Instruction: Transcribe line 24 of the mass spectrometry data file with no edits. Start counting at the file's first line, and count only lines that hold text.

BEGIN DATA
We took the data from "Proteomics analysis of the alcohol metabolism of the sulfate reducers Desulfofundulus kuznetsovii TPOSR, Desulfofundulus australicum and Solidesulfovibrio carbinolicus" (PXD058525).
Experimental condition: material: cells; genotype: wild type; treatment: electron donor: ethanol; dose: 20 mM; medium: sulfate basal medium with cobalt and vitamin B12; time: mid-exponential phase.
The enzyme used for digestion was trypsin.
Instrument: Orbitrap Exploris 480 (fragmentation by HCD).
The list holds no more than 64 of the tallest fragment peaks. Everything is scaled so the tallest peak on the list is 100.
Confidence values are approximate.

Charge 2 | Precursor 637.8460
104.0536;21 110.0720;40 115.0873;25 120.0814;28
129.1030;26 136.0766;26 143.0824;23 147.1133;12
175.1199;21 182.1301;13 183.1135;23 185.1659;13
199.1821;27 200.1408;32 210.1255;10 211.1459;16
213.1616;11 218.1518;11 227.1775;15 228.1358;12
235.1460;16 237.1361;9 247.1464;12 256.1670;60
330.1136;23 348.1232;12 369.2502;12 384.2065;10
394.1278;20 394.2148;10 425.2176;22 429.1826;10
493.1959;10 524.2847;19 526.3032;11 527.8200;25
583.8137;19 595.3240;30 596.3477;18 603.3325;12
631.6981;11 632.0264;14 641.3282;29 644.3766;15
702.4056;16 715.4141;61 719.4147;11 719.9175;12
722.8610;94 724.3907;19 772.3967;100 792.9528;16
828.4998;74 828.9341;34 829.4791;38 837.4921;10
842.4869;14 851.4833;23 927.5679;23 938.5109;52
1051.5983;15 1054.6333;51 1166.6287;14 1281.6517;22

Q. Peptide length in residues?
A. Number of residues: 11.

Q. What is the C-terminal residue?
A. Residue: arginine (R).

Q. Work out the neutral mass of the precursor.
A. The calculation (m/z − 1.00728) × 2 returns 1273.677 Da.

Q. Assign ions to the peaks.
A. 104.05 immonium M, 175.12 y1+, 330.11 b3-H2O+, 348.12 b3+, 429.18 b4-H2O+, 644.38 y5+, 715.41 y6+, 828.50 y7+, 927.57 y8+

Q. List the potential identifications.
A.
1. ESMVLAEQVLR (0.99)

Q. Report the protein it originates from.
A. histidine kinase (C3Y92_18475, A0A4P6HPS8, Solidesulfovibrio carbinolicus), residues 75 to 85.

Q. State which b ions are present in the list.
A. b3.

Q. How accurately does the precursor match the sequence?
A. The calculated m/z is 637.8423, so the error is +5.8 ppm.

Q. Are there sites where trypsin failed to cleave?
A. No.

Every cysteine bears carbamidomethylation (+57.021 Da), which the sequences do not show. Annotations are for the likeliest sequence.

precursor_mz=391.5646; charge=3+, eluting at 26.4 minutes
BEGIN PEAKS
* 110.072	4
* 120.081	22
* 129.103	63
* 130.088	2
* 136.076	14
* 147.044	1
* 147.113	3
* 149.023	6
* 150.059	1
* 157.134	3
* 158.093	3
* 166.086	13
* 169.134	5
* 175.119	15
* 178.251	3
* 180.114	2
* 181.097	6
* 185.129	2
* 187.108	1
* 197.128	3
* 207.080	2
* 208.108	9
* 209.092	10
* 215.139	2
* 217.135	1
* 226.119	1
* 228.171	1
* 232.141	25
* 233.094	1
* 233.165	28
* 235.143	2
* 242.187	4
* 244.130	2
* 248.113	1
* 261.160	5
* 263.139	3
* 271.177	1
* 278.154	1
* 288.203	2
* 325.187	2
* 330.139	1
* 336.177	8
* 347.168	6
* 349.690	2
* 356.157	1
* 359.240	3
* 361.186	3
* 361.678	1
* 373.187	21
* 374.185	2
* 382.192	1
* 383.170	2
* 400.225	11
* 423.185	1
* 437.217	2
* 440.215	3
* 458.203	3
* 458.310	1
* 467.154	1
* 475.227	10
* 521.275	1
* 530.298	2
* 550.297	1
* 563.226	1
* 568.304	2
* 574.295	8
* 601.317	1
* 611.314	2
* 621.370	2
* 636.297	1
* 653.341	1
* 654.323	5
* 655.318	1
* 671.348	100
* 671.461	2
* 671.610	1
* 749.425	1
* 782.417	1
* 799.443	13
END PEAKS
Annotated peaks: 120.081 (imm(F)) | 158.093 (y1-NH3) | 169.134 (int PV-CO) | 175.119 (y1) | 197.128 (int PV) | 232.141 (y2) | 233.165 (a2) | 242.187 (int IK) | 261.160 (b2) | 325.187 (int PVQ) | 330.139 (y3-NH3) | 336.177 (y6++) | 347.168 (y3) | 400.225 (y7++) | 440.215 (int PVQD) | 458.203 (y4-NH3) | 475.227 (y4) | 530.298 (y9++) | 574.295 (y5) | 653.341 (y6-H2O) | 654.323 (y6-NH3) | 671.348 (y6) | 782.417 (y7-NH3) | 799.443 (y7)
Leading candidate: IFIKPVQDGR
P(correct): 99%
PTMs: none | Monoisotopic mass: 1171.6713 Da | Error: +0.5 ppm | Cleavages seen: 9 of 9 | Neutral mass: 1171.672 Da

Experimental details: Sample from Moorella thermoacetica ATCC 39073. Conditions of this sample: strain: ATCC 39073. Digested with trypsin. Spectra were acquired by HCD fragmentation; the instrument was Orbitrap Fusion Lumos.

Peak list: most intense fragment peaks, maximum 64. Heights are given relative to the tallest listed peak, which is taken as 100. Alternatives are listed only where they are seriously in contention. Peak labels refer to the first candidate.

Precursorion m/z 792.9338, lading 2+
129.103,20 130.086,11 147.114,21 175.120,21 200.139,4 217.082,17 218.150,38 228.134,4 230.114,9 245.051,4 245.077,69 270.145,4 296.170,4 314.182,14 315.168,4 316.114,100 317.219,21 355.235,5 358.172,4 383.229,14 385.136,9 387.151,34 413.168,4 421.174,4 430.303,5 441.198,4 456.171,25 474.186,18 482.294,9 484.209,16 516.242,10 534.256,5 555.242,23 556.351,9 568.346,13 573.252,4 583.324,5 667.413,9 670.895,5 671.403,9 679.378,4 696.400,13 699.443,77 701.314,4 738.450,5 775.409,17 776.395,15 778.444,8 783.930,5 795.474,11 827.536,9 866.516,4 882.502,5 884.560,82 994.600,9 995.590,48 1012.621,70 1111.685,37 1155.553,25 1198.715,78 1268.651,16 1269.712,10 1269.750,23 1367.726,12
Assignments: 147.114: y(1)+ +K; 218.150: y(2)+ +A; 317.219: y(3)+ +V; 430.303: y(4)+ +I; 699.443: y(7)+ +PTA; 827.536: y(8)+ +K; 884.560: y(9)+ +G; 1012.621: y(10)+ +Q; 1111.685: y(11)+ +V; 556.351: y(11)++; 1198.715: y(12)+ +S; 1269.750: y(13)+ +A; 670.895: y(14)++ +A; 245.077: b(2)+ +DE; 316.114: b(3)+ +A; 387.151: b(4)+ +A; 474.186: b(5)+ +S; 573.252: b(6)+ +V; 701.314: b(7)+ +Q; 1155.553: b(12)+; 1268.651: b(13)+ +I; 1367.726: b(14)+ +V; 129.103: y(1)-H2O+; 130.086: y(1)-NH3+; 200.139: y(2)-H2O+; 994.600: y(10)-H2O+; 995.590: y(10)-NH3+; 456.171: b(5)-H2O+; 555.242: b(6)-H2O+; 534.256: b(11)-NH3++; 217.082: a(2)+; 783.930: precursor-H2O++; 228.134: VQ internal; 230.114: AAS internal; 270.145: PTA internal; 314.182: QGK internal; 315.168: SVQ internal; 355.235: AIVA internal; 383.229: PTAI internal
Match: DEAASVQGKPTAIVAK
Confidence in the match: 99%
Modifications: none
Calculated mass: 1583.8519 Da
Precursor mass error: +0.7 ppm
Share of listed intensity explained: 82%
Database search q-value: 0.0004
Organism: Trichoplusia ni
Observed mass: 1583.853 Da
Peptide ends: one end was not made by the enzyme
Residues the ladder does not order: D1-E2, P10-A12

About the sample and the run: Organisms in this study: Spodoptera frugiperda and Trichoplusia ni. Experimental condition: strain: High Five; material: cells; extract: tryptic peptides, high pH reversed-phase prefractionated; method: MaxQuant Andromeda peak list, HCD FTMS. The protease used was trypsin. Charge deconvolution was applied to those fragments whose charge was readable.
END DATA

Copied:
Q. Peptide length in residues?